Have you ever looked at something and thought, “I can make that”? This dining table build came about with just such a thought.
I had some extra birch plywood laying around that I’ve wanted to put to use for a long time. My wife and daughters refinished a dining table for their YouTube Channel, White Lab House, and I was looking it over when I had that thought. In the video below, I’ll show you how I took that thought and ran with it. Starting with the top.
- 3/4 inch Birch plywood
- Mine was previously ripped to 24 inches wide, leftover from another project)
- 2 – 8 foot 1×6 Pine boards
- I cut a side and an end from each one
- Table saw with dado stack or a router with a straight bit
- Router with 1/8 inch round-over bit
- Hand plane
- I only have a block plane and it worked fine
- Random Orbital Sander
I had a 3/4 inch sheet of birch plywood ripped to 24 inches wide left over from a simple desk build I did a few years ago. I decided to use my jigsaw with the clean cut blade to cut it to length because my circular saw blade would have shredded the plywood. I ended up regretting this decision, but we’ll get to that part later.
In the process, I learned that it helps to make sure your piece is facing the correct direction to get the benefit of the “clean” cut. The side you want to be clean (the top, in this case) should be facing down so that the blade cuts cleanly into it and any blowout happens on the opposite side. Thankfully, I’m a quick study. I learned that lesson within a few inches.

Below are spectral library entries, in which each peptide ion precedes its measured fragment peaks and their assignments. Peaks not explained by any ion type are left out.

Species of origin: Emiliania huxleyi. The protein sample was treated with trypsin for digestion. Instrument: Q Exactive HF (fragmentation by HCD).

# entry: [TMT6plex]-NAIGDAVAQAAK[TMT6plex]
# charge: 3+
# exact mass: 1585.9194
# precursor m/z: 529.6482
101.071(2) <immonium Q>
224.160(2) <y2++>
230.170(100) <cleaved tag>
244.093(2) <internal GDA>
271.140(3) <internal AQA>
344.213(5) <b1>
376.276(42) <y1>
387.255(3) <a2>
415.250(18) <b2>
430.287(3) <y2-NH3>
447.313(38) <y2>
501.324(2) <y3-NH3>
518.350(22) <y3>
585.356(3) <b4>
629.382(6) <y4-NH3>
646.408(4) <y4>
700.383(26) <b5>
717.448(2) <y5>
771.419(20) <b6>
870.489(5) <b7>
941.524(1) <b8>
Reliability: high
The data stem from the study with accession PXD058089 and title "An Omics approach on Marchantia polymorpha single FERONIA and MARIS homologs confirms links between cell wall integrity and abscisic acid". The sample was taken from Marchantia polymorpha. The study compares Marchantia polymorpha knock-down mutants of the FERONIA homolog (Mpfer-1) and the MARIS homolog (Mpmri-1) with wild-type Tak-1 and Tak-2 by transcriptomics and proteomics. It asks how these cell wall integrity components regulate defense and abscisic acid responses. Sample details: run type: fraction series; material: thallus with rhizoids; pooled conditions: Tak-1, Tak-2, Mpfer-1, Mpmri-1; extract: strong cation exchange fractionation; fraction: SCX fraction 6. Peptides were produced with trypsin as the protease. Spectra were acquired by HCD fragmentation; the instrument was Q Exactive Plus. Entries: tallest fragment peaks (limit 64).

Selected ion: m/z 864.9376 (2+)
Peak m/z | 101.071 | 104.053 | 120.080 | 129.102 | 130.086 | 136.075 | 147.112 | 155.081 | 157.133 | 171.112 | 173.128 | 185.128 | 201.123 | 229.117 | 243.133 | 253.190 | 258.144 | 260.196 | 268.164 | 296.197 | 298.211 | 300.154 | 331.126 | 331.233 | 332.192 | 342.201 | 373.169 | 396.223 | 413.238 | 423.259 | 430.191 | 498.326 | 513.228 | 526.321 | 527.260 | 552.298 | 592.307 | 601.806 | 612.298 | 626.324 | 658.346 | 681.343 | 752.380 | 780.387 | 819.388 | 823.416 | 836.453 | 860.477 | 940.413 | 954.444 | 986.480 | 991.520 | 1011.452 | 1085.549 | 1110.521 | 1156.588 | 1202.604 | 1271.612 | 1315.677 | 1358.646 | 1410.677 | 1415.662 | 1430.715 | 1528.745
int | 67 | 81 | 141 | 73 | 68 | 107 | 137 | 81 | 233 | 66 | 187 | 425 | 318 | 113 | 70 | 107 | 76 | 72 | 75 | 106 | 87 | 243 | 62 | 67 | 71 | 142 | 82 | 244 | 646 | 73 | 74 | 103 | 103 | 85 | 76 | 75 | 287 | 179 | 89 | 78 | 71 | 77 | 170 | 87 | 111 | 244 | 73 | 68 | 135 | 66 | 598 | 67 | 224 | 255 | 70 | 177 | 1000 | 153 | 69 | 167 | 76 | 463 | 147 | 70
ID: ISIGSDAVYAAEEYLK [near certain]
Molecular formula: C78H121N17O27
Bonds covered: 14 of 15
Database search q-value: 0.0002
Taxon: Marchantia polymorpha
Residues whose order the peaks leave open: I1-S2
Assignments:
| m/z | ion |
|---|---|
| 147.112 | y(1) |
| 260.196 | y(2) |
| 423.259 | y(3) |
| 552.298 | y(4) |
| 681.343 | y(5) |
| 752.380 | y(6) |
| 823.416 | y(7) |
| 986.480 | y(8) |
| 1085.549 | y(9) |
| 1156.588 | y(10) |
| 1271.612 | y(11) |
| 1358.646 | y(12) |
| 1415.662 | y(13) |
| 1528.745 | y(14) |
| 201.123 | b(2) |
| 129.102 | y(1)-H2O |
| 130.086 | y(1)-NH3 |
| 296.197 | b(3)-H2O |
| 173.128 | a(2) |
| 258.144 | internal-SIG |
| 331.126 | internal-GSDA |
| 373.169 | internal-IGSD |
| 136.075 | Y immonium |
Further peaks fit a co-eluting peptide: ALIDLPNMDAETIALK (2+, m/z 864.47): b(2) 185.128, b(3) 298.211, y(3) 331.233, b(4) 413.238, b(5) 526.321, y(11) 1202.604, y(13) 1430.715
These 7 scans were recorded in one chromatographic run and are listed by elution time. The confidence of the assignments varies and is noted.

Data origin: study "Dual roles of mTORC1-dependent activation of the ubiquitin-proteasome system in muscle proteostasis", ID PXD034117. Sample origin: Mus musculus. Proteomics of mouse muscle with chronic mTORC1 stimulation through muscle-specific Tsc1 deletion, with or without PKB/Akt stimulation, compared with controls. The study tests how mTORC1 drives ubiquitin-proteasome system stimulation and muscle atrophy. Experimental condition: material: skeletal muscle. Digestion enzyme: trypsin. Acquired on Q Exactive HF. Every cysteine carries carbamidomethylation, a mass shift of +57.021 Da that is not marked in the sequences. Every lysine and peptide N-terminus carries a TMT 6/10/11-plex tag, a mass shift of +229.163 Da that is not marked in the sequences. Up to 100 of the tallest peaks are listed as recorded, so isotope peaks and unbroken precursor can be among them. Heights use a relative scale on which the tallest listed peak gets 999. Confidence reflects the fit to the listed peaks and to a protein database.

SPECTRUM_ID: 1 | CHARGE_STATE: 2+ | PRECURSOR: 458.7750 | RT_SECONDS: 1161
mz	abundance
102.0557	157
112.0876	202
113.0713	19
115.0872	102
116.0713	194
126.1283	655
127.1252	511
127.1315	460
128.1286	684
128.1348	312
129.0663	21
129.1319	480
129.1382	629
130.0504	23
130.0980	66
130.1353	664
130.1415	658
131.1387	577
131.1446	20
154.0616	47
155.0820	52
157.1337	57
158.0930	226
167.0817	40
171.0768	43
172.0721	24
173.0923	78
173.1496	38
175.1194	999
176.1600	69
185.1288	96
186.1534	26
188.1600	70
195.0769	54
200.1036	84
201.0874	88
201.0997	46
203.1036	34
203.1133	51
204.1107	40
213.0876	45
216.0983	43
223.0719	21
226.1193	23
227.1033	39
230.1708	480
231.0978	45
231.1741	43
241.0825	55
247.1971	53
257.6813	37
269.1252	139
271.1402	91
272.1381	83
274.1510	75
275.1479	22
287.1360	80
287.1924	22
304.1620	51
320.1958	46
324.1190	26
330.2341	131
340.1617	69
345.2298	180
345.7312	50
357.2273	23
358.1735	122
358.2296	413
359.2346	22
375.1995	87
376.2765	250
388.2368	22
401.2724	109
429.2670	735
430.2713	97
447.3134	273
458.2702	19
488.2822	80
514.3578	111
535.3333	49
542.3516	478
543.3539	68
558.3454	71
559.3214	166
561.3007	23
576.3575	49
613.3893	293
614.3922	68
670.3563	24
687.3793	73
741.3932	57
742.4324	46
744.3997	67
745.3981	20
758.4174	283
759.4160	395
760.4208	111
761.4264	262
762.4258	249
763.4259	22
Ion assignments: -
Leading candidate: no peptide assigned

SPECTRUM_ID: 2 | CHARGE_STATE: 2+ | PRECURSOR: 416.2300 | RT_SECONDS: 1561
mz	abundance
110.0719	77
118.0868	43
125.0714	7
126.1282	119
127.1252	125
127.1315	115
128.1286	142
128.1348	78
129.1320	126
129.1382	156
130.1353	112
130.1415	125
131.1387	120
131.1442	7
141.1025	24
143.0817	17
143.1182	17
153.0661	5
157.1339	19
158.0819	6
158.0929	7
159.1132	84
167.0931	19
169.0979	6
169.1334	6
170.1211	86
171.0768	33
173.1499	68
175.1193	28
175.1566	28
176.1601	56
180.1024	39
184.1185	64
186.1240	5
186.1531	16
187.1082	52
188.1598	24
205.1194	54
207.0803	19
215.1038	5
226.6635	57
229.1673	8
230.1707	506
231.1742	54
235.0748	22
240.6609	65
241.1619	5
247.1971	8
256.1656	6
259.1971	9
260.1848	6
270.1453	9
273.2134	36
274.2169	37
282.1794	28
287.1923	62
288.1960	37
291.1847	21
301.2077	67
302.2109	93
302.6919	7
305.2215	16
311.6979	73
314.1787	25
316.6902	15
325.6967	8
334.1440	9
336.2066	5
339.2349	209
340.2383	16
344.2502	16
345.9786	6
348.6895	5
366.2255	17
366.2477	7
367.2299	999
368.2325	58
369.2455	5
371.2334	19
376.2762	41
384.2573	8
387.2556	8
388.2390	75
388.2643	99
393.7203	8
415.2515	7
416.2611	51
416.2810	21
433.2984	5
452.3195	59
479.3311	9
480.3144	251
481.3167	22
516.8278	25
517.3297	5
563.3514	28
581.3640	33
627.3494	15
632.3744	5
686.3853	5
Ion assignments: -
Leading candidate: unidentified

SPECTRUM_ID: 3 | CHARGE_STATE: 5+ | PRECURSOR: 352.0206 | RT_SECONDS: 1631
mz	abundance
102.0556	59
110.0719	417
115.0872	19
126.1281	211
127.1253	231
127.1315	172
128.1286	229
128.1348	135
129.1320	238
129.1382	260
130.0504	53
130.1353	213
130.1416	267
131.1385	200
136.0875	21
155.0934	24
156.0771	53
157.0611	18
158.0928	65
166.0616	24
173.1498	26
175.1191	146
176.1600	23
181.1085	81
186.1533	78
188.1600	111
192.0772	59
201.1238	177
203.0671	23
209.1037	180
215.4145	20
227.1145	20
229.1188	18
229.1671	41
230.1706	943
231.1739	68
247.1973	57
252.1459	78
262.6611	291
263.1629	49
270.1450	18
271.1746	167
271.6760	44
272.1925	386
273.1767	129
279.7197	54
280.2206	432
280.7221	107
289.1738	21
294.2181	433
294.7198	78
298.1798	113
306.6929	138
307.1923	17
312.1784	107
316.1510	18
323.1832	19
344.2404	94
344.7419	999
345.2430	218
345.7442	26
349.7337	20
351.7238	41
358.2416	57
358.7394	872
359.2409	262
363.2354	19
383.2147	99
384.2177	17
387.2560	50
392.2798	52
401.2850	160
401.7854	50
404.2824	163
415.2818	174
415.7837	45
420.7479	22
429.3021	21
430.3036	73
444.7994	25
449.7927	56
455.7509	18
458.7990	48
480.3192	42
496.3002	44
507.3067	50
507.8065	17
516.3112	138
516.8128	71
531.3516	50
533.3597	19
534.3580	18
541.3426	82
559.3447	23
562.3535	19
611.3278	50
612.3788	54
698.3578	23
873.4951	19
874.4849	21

My plywood was 2 feet wide, which wasn’t wide enough for a table. So I talked to my woodworker father-in-law and came up with a plan to securely attach 1x6s with half-lap joints for the perimeter. This will widen the surface and provide solid wood edging to boot.
I installed a 3/4 inch dado stack and started cutting rabbits about an inch wide along the plywood. I used a dado stack on my table saw, but this could also be done with a straight bit and a router.
The plan was to cut the rabbit in the plywood to about half the plywood thickness, then cut the rabbit in the 1x6s to slightly less than half the 1×6 thickness. This would leave slight more than half the thickness for the joint, leaving the 1x6s sitting slightly proud of the plywood. Then I would hand plane and sand the solid wood down to be flush with the plywood. This is key because the veneer on the plywood is too thin to allow for much sanding before you sand through it.
TIP: I cut the rabbits into the plywood on all four sides, but ended up having to come back and recut the ends once the solid wood sides were glued on. Save yourself the step and just cut the rabbits for the sides to start with.
After the plywood was ready, I cut the side 1x6s to rough length with my miter saw, then started sneaking up on the rabbit cut depth.
I glued the sides onto the plywood, doing my best to clamp and weight down the joints to ensure adhesion. After letting the glue cure, the joint proved to be very strong.
I had deliberately left the solid wood sides long so that I could come back and trim them up. I pulled out my jigsaw again and cut both ends clean.
I then had to recut the rabbits in the ends to account for the solid wood and the slight trimming I had just done. I also cut rabbits in the 1×6 end pieces.